By Kevin Liptak
(CNN) -- Rep. Jaime Herrera Beutler and her husband shared a photo Tuesday of their "miracle baby," which was born in mid-July surviving an often-fatal medical condition.
Herrera Beutler, a Washington state Republican, gave birth on July 15 to a daughter who had been diagnosed with Potter's Syndrome while still in utero. The disorder is associated with low levels of amniotic fluid, which is essential to the healthy development of a baby's lungs.
Abigail, the daughter of Herrera Beutler and her husband, was born more than three months premature without kidneys
"When delivered pre-term at 28-weeks' gestation in Portland, it is believed Abigail became the first baby on record with bilateral renal agenesis to breathe sustainably on her own," the congresswoman's office said in announcing the baby's birth.
The couple first announced in early June that their baby was experiencing a serious medical condition in the womb.
"There is no medical solution available to us. We are praying for a miracle," they wrote on Herrera Beutler's Facebook page.
But in their announcement of Abigail's birth, the couple describing finding doctors at the Johns Hopkins Hospital who administered serial amnioinfusion, which amounts to injecting a saline solution into the womb as a replacement for amniotic fluid.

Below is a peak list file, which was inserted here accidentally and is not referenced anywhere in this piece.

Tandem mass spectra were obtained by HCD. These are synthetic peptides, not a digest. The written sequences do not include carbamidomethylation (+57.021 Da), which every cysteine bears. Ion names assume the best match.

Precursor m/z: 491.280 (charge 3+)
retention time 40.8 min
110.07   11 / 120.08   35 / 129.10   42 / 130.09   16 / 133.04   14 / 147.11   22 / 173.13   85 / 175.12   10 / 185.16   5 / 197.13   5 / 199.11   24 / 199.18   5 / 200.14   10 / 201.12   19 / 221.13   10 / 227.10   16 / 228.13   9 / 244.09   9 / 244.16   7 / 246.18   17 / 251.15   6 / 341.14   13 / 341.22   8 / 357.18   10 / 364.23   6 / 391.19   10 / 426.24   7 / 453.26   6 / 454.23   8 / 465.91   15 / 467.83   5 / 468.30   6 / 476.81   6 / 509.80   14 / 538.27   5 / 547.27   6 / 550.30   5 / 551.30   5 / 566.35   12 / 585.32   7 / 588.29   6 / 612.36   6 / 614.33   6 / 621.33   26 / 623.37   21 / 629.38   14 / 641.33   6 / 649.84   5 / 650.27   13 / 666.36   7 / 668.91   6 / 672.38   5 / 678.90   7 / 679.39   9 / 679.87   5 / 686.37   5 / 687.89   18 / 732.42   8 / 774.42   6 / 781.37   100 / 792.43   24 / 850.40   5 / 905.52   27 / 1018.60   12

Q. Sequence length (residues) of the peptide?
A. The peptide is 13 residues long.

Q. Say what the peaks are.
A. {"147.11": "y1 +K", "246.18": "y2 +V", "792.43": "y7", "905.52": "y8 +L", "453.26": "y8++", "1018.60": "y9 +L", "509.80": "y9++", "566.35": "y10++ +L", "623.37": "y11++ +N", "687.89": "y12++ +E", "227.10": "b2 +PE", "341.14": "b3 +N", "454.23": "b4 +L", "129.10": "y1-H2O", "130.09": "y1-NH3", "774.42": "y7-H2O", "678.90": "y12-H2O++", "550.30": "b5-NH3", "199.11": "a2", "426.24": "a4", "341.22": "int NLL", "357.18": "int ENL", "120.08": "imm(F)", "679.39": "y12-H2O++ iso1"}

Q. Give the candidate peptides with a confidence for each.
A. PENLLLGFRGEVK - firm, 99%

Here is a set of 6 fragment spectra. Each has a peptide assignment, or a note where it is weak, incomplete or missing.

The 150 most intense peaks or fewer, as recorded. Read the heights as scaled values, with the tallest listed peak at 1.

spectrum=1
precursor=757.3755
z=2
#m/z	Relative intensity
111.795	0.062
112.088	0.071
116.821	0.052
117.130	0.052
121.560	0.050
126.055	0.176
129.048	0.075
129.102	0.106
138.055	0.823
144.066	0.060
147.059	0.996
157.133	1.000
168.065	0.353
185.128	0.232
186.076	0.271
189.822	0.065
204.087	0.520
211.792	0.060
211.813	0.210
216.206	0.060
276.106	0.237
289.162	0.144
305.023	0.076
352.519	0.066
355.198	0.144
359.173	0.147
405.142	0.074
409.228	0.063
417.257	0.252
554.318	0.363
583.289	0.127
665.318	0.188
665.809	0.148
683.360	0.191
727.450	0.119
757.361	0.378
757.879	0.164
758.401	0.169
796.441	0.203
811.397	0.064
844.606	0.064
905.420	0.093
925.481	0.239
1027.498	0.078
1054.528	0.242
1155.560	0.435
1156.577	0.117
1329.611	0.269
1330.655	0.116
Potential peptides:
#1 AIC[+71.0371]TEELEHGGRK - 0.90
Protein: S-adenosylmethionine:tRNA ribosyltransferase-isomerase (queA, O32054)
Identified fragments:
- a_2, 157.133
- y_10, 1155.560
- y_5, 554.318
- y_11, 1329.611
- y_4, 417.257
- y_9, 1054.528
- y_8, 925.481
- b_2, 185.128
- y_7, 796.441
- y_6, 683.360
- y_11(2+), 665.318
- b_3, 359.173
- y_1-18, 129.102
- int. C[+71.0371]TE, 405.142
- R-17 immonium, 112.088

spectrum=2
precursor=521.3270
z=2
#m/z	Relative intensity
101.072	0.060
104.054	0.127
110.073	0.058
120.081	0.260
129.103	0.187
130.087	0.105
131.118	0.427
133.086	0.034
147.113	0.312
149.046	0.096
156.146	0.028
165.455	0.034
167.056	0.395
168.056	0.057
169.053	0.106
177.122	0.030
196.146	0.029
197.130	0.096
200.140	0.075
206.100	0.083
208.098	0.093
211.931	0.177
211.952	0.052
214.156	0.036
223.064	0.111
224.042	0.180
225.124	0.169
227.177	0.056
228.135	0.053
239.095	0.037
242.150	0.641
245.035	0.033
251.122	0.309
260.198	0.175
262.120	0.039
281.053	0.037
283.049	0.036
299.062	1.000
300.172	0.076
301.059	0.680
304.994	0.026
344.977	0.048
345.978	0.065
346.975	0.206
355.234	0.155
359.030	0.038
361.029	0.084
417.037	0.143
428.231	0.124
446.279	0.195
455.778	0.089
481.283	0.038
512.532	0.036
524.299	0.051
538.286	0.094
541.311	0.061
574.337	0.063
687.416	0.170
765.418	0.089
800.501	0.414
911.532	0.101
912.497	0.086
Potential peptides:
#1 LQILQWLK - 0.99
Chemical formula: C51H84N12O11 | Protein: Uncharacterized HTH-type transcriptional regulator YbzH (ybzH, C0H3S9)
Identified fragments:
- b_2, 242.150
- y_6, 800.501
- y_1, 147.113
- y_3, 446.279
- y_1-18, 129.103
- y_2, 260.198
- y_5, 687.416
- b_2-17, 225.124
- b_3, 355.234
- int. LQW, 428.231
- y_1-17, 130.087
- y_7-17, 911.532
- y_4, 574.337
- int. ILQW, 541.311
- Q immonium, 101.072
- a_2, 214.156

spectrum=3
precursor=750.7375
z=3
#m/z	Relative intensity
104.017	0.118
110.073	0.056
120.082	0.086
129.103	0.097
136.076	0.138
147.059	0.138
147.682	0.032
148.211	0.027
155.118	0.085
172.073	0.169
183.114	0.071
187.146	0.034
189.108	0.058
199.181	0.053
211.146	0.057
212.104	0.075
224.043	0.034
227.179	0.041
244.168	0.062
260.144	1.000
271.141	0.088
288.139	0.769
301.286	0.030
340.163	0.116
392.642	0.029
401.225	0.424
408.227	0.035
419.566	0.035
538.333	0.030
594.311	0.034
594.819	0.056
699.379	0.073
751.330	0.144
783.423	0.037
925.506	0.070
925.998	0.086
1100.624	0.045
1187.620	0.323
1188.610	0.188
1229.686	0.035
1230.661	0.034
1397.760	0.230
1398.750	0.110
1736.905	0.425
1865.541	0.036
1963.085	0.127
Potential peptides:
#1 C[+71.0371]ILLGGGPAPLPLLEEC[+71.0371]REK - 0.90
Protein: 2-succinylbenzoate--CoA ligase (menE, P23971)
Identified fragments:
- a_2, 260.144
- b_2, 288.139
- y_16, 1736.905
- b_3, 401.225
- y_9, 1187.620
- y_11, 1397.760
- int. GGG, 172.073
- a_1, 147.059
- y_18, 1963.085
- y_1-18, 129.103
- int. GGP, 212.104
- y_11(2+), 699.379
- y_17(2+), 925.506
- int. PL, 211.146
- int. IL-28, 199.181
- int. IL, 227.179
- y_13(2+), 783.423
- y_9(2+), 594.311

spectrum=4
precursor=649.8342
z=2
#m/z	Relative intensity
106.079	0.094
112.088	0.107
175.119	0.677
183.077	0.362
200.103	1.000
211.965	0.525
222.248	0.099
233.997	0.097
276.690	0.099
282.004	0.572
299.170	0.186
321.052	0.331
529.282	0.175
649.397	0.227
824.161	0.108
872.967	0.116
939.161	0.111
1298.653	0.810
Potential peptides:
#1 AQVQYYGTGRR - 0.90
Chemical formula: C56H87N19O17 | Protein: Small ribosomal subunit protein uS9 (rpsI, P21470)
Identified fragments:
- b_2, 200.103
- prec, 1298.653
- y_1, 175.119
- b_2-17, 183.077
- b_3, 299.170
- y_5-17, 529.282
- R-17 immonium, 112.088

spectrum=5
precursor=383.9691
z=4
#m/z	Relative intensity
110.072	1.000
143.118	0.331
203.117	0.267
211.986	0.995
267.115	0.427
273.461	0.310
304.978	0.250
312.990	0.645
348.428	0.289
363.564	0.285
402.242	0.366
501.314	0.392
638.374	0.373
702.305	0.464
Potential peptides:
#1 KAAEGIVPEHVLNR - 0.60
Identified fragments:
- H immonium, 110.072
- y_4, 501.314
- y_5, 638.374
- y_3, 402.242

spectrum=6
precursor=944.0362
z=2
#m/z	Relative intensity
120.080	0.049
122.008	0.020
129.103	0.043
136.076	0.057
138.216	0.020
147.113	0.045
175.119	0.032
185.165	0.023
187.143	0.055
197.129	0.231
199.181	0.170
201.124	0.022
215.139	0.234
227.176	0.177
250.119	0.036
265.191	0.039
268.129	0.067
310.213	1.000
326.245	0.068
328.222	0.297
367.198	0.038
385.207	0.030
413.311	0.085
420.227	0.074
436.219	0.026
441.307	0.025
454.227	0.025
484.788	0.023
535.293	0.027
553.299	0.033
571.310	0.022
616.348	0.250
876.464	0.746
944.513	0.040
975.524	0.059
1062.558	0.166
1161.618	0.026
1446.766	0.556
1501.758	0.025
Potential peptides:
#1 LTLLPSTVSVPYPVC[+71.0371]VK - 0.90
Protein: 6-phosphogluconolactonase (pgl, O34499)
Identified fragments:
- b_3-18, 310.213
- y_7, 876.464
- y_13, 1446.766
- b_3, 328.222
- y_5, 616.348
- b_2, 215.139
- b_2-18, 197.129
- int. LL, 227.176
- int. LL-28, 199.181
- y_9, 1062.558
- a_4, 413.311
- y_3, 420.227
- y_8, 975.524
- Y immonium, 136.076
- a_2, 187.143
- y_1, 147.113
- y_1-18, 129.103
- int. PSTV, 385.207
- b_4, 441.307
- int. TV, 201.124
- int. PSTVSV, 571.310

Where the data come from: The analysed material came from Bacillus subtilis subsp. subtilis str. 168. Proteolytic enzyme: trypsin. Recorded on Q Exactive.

"Through the outreach of a parent who had faced a similar situation, we found a group of courageous and hopeful doctors at Johns Hopkins who were willing to try a simple, but unproven treatment by amnioinfusion," the congresswoman and her husband wrote, describing a 5-week process of undergoing the injection treatments.
Initially the lack of fluid in the womb caused "pressure on her head and chest," though eventually they shifted into normal sizes and shapes. The statement announcing the baby's birth didn't specify whether those early setbacks had any other effect on the baby's development.
"There was no way to know if this treatment would be effective or to track lung development, but with hearts full of hope, we put our trust in the Lord and continued to pray for a miracle," they wrote.
Their daughter was born with fully intact lungs - a sign the infusions of saline solution were successful. Her lack of kidneys, however, was a serious risk, and the baby was put on dialysis at the Packard Children's hospital at Stanford University in California.
Abigail remains at the children's center, and Herrera Beutler's office said "doctors are uncertain what her future holds" and that she would require continued dialysis and an eventual kidney transplant.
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